Jonathan Turley’s blog is part of my RSS feed collection. One reason I enjoy his work is because he is consistent in his views and articulates his position well. However, his recent piece on free speech issues related to the response to pro-Hamas demonstrations on college campuses in the last week was a bit sloppy. That some high-powered law firms rescinded offers of employment to Harvard law students on account of their views has received a good amount of publicity. After Mr. Turley touched on that issue (granting private law firms have discretion in hiring), he made a claim that I am less familiar with.
However, some have gone further to discuss these views as unprotected free speech and suggested that law students holding such views should be prevented from joining the bar.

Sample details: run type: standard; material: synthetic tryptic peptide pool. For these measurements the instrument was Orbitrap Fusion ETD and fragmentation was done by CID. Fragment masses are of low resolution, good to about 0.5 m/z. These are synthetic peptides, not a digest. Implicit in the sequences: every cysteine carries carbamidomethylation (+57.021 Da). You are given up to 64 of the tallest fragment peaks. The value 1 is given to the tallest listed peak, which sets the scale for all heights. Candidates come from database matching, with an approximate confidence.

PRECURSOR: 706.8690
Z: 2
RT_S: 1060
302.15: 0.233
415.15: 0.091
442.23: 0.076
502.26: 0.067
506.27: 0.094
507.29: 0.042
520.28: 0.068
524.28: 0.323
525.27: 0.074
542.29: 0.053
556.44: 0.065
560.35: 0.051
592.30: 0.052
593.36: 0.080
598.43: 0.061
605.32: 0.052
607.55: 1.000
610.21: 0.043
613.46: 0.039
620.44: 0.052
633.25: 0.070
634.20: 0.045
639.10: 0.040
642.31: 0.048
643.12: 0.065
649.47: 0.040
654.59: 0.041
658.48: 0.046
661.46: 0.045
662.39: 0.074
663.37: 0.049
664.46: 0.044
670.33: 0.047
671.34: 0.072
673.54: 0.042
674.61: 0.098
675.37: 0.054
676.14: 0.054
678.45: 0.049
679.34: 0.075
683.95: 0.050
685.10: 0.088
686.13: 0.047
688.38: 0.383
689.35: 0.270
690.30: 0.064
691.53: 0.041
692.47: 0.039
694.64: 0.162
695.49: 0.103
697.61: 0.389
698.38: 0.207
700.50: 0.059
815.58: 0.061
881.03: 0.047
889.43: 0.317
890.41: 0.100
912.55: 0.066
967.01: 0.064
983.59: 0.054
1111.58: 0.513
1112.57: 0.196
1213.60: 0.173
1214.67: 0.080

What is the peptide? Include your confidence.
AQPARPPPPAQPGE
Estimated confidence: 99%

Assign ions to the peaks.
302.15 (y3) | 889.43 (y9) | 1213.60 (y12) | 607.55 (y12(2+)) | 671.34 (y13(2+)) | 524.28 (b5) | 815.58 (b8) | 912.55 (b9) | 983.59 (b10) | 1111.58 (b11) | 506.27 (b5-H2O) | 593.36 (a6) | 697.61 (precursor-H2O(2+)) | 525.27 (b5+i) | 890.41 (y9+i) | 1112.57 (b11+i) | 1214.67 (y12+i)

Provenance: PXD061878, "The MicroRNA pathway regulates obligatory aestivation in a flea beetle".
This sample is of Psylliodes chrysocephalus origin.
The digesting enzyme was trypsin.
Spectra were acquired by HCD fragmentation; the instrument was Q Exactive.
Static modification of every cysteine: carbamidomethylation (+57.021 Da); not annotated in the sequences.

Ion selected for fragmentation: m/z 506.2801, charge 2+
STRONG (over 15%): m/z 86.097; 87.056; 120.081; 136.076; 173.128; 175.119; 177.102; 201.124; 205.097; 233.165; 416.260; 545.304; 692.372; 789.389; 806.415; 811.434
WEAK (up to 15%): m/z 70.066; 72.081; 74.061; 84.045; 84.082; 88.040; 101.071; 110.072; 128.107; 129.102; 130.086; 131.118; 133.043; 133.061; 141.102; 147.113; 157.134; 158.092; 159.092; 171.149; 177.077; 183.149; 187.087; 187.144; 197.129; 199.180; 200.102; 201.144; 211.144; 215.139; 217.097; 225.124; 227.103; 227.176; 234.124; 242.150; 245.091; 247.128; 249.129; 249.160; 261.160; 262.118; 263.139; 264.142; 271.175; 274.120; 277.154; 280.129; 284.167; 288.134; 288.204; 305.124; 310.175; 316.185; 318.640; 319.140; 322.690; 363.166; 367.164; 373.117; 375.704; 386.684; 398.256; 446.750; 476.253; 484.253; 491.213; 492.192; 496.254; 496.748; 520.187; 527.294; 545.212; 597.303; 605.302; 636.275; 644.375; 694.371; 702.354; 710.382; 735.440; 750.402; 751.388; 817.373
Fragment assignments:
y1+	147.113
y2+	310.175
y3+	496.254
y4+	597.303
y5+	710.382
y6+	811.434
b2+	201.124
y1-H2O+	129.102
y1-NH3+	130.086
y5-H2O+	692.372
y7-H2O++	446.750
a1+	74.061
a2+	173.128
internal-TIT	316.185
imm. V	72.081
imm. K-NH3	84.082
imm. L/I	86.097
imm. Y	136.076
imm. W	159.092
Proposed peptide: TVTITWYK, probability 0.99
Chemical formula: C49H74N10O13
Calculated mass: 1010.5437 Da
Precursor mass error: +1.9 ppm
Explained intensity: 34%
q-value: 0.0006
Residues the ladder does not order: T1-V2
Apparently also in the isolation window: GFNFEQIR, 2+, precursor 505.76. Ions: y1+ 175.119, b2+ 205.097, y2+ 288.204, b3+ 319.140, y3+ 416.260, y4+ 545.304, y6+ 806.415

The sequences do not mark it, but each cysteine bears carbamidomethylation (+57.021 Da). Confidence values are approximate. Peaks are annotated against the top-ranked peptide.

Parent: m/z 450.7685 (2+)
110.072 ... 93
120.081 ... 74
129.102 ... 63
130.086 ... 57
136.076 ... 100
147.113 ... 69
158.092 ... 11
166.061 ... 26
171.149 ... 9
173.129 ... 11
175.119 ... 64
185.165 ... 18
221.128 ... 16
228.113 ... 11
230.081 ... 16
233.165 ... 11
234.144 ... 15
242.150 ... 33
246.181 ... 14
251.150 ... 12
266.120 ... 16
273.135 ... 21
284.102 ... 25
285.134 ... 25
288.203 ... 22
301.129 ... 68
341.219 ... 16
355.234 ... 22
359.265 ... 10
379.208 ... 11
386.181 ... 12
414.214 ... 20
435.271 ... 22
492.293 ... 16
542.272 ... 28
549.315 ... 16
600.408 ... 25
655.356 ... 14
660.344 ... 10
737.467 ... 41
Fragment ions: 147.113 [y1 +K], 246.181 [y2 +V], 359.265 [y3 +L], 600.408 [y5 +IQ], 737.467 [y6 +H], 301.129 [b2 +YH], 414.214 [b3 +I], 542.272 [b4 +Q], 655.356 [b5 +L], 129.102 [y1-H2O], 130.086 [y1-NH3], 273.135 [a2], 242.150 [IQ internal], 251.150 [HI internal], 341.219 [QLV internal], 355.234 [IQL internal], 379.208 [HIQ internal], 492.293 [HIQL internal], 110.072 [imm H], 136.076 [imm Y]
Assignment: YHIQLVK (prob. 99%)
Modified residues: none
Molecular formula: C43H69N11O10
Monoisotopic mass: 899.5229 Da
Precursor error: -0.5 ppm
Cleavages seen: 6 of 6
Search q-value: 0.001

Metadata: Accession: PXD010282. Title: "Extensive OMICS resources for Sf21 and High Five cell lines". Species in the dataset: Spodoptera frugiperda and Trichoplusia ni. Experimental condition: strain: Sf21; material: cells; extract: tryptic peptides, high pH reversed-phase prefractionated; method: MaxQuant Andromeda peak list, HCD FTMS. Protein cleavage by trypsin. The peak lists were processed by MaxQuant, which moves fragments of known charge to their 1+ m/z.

I have not seen examples of people arguing that law students who support Hamas and other Palestinian terrorist groups, or more charitably justify their atrocities, should be prevented from sitting for the bar. At a minimum, these arguments are far less common than the broader debate about the views being expressed on college campuses. I agree with Mr. Turley’s position that abhorrent views should not prevent one from becoming a lawyer, but he provides no source for examples of people making this argument. While this is not the sort of disingenuous claim I examined in my critique of experts say headlines, it does read like trying to squeeze a side argument where it does not fit. The omission of a source is notable because he provides many sources for other issues raised in the article. For whatever it is worth, I think what we are seeing raises questions about U.S. immigration policy and the efforts to subsidize college tuition through federally backed loans, not admittance to the bar.